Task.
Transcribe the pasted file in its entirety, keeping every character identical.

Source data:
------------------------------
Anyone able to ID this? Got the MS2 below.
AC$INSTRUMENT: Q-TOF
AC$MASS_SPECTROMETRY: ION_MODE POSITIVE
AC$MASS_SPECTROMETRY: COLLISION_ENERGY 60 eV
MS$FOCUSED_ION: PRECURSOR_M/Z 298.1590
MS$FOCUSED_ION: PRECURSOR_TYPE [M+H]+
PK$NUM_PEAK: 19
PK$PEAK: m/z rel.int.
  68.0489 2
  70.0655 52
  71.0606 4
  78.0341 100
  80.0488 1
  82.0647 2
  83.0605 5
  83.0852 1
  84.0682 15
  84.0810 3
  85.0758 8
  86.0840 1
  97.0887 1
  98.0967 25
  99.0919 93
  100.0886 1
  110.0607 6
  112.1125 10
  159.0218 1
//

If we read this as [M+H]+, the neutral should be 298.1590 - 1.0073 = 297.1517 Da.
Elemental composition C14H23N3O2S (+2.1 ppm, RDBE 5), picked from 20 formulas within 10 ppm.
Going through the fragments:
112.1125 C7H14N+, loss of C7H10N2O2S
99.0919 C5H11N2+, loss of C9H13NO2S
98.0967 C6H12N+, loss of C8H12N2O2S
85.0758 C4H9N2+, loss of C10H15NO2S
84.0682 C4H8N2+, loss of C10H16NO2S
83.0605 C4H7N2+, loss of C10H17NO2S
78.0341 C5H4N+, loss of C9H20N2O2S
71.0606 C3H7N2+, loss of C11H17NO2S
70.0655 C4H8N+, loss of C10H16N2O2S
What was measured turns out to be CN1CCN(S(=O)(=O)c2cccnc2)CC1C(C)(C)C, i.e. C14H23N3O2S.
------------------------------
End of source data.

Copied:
Anyone able to ID this? Got the MS2 below.
AC$INSTRUMENT: Q-TOF
AC$MASS_SPECTROMETRY: ION_MODE POSITIVE
AC$MASS_SPECTROMETRY: COLLISION_ENERGY 60 eV
MS$FOCUSED_ION: PRECURSOR_M/Z 298.1590
MS$FOCUSED_ION: PRECURSOR_TYPE [M+H]+
PK$NUM_PEAK: 19
PK$PEAK: m/z rel.int.
  68.0489 2
  70.0655 52
  71.0606 4
  78.0341 100
  80.0488 1
  82.0647 2
  83.0605 5
  83.0852 1
  84.0682 15
  84.0810 3
  85.0758 8
  86.0840 1
  97.0887 1
  98.0967 25
  99.0919 93
  100.0886 1
  110.0607 6
  112.1125 10
  159.0218 1
//

If we read this as [M+H]+, the neutral should be 298.1590 - 1.0073 = 297.1517 Da.
Elemental composition C14H23N3O2S (+2.1 ppm, RDBE 5), picked from 20 formulas within 10 ppm.
Going through the fragments:
112.1125 C7H14N+, loss of C7H10N2O2S
99.0919 C5H11N2+, loss of C9H13NO2S
98.0967 C6H12N+, loss of C8H12N2O2S
85.0758 C4H9N2+, loss of C10H15NO2S
84.0682 C4H8N2+, loss of C10H16NO2S
83.0605 C4H7N2+, loss of C10H17NO2S
78.0341 C5H4N+, loss of C9H20N2O2S
71.0606 C3H7N2+, loss of C11H17NO2S
70.0655 C4H8N+, loss of C10H16N2O2S
What was measured turns out to be CN1CCN(S(=O)(=O)c2cccnc2)CC1C(C)(C)C, i.e. C14H23N3O2S.